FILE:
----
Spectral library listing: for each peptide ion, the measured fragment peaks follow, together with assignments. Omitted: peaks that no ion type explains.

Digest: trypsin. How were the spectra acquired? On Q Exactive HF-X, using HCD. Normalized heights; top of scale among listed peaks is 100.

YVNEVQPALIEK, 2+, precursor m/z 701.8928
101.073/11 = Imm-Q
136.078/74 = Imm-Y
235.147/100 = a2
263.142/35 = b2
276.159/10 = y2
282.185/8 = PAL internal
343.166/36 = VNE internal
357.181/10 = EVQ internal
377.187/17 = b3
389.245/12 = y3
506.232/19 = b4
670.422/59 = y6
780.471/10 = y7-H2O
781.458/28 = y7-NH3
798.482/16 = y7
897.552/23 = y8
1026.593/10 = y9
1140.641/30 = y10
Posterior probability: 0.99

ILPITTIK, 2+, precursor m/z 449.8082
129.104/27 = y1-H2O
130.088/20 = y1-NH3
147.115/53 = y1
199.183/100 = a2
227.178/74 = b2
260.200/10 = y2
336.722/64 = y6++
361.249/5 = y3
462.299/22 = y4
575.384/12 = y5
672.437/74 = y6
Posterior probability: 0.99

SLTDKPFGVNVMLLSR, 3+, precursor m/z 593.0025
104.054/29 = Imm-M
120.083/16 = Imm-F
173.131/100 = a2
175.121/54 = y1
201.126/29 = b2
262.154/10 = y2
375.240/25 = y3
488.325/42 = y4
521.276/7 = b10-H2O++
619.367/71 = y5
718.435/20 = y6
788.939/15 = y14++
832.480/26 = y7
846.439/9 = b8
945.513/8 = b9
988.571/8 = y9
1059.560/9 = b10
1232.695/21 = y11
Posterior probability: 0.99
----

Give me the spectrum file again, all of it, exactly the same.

Spectral library listing: for each peptide ion, the measured fragment peaks follow, together with assignments. Omitted: peaks that no ion type explains.

Digest: trypsin. How were the spectra acquired? On Q Exactive HF-X, using HCD. Normalized heights; top of scale among listed peaks is 100.

YVNEVQPALIEK, 2+, precursor m/z 701.8928
101.073/11 = Imm-Q
136.078/74 = Imm-Y
235.147/100 = a2
263.142/35 = b2
276.159/10 = y2
282.185/8 = PAL internal
343.166/36 = VNE internal
357.181/10 = EVQ internal
377.187/17 = b3
389.245/12 = y3
506.232/19 = b4
670.422/59 = y6
780.471/10 = y7-H2O
781.458/28 = y7-NH3
798.482/16 = y7
897.552/23 = y8
1026.593/10 = y9
1140.641/30 = y10
Posterior probability: 0.99

ILPITTIK, 2+, precursor m/z 449.8082
129.104/27 = y1-H2O
130.088/20 = y1-NH3
147.115/53 = y1
199.183/100 = a2
227.178/74 = b2
260.200/10 = y2
336.722/64 = y6++
361.249/5 = y3
462.299/22 = y4
575.384/12 = y5
672.437/74 = y6
Posterior probability: 0.99

SLTDKPFGVNVMLLSR, 3+, precursor m/z 593.0025
104.054/29 = Imm-M
120.083/16 = Imm-F
173.131/100 = a2
175.121/54 = y1
201.126/29 = b2
262.154/10 = y2
375.240/25 = y3
488.325/42 = y4
521.276/7 = b10-H2O++
619.367/71 = y5
718.435/20 = y6
788.939/15 = y14++
832.480/26 = y7
846.439/9 = b8
945.513/8 = b9
988.571/8 = y9
1059.560/9 = b10
1232.695/21 = y11
Posterior probability: 0.99